Why Nurses Can’t Read Doctor’s Orders?

Because most doctors cannot hand-write legibly?


 

Iam amazed sometimes how utterly illegible written order’s are. Some are so bad it cannot be deciphered if your life, or your patient’s life depended on it. When you can’t understand an order there is always a nurse on the floor who is familiar with doc’s hieroglyphs.

It goes more or less like this – “Nancy can usually get it,”. So Nancy is requested for the translation job but she is having a bit of difficulty this time, so another nurse comes to help, then another joins the party – it turns into a guessing game. Guessing science is not a good idea.

This is not exclusive of doctors; nurses can also write pretty badly. Writing is not so easy to a lot of people I guess, specially if they are in a hurry. But in medicine writing should be legibly, after all precise and exact instructions need to be communicated.

Bad writing in medicine is irritating because it unsafe and wastes precious time. But to put patients at risk simply because a doctor will not take the time is unacceptable. It takes about 20 – 30 minutes of a nurse’s time to successfully decipher a bad order, including a call to doc.

Badly written orders are dangerous. If a med error is allowed to happen purely because someone was too lazy to write it legibly, is unacceptable. Why do doctors get away with that? It remains a mystery to me.

No one confront doctors on horrific writing skills

Computers are here, ready and available in most places doctors frequent. But instead of writing their order’s in the computer they continue to write their orders in a plain piece of paper perpetuating their calligraphic improprieties. Some hospital did away with that demanding that doctors enter their orders directly into the “orders” tab of each patient. Other places don’t require that.

Doctors strike

The art of translating doctor’s writings

Since the art of doc’s writing is not going away anytime soon, we might as well enjoy it. Deciphering skills involve a mixture of previous experience, knowledge and combining case analysis and probability.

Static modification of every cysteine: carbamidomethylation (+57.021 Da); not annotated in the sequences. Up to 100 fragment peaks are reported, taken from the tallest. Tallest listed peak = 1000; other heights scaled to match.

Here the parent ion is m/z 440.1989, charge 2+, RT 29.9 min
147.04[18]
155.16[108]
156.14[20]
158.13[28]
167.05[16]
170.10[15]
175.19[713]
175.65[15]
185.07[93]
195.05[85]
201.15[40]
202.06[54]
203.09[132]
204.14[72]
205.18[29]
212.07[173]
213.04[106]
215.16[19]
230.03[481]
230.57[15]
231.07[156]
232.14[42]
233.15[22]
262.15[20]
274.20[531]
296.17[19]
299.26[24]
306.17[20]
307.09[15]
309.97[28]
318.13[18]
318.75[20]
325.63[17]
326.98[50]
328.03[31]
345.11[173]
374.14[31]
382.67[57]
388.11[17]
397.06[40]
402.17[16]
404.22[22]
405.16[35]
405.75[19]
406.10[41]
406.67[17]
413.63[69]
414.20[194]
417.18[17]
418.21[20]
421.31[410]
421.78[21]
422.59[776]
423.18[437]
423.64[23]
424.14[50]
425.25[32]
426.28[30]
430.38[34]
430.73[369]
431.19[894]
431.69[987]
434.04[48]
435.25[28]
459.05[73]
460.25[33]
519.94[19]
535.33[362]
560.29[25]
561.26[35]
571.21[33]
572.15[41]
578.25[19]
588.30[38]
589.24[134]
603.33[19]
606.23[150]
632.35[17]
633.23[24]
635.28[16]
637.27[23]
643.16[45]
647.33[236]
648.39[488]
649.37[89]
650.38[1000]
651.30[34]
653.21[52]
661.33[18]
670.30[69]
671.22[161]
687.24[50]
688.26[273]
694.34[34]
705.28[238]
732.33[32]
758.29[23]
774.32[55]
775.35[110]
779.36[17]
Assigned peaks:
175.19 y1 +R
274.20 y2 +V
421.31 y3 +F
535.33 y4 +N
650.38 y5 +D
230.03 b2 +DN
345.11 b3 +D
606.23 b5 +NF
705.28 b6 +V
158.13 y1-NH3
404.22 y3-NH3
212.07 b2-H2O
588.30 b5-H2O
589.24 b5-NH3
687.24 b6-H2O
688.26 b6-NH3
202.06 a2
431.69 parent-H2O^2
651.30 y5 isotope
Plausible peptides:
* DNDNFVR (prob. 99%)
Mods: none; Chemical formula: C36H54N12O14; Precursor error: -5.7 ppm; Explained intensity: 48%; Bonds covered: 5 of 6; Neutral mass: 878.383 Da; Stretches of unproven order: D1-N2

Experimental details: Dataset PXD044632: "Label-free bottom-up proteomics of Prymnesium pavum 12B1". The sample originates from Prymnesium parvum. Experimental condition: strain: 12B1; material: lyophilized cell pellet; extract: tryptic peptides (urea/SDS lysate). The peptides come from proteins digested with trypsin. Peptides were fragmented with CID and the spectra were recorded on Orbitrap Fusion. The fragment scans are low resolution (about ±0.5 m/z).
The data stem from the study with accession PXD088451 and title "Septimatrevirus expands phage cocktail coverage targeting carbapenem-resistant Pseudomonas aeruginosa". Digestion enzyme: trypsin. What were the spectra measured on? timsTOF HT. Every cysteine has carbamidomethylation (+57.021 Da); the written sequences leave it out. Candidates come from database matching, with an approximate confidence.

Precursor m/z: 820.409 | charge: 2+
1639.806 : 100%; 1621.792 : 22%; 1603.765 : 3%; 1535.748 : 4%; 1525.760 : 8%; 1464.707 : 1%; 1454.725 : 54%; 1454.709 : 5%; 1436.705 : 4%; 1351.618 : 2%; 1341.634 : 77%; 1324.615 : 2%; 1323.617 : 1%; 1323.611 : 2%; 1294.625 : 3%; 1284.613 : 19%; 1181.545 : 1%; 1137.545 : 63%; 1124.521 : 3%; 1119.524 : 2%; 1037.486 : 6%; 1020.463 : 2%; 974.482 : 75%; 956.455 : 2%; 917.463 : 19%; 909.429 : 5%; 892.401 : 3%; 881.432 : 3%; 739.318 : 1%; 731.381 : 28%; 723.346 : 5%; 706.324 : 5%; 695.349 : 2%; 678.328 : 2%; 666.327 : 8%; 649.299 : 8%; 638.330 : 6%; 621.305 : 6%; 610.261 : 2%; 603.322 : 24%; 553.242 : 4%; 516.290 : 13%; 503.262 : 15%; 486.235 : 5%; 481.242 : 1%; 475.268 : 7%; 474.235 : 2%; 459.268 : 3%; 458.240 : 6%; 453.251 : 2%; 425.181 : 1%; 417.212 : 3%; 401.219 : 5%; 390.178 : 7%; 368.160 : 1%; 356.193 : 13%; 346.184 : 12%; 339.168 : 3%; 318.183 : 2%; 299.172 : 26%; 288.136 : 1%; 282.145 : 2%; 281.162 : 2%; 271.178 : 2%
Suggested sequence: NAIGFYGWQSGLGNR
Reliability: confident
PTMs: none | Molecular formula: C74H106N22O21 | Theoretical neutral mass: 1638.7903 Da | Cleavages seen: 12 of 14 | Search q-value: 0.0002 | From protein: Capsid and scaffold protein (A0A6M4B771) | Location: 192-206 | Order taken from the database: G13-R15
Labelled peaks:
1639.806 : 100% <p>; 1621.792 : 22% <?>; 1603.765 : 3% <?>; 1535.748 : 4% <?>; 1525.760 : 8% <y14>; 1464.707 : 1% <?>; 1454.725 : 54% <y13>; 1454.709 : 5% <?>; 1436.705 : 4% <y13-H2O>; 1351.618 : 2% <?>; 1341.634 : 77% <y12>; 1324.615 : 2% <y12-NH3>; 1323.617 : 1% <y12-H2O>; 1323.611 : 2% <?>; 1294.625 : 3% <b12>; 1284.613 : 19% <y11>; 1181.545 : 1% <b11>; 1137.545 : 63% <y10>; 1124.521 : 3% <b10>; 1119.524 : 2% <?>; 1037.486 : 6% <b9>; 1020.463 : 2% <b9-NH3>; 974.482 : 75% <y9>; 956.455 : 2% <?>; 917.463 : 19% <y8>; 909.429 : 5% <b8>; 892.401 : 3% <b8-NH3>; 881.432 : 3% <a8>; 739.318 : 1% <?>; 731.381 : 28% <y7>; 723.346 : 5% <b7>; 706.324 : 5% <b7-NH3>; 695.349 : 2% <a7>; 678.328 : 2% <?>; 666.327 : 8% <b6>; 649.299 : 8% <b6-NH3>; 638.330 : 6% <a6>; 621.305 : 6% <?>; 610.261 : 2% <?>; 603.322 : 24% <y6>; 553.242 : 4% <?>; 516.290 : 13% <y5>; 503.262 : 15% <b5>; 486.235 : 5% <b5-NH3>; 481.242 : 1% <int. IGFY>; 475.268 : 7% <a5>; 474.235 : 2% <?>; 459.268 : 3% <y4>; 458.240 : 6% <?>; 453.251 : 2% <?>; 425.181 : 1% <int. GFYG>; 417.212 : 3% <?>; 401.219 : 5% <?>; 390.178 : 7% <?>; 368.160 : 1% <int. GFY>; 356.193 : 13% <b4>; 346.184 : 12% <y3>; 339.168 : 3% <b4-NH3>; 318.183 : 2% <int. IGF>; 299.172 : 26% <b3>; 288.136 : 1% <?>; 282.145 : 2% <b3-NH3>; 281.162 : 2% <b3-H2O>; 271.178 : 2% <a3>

I’m impressed with the skill level some nurses have when it comes to these orders. I have scratched my head for a long time at some. Even offered money to whoever could read it. I’m amazed when a nurse comes by and simply reads it correctly. Crazy to read doc’s orders are part of nursing culture.

When the humor in over however, we are just stuck with having to clarify. It is so nice when you look at a well written order. It shows confidence, peace and tranquility. As if someone speaking to us with a clear, paced and sweet voice.

On the other hand when you see a bunch of senseless scribbles you know there is a nightmare ahead. When you are trying to finish 5 at once, solving a puzzle is the last thing on your list.

For whatever reason doctors have traditionally been horrible at handwriting. But why? Doctors are smart and if they are surgeons, there is no lack of eye-hand coordination. There must be a reason why every physician writes badly.

In every corner of the world it is the same thing so there is obviously a reason behind this phenomenon. It is a sad cosmic joke: “The ones who write the most precise and important messages will have the worst hand writing,” said God laughing. I wish there was an app that could read doctors orders.

Why doctors can’t write legibly?

I scratch my head from time to time trying to figure out why

Here’s one hypothesis 

What I’ve noticed with the medical lexicon is that it is a information dense language. Medical writing is a language within itself. Information come in codes and abbreviations. It is almost like stenography or a distinct language designed for speed and economy. Messages must be concise. On top of that messages are written within the context of the situation.

So in a way you must know the situation at hand to understand the message. The information must be in the note and it does not matter where it is, hence the lack of order. You must find where the important points are because you must already know what the important points are.

In this benevolent theory doctors get away with bad handwriting because we should “kind of know” what they are talking about.

Another hypothesis is that doctors instinctively write strangely so one is always investigating, clarifying and not being sure of what the order actually is. But not being sure one would pay more attention to what’s  been written. This of course is a bad idea. Better would be to write legibly every time.

Conclusion

I heard that a doctor’s handwriting is born in med school. So much information is thrown at them that they have to write fast. Doing that for so long forms a solid habit. At the end of the day, bad writing is bad. Medical orders you cannot understand can create problems ranging from mild annoyance to critical and deadly medical errors. It can be a troublesome and time-consuming ordeal to pharmacists and nurses. Thank God for computers they might save us all. Certainly it would be easier to convert every hospital to EMR than to change this old and established tradition of “bad doctor’s writings”.

But maybe give your doctor friend a nice pen and a calligraphy book just for good measure.

 

 

Image credit: flickr.com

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Marcos Taquechel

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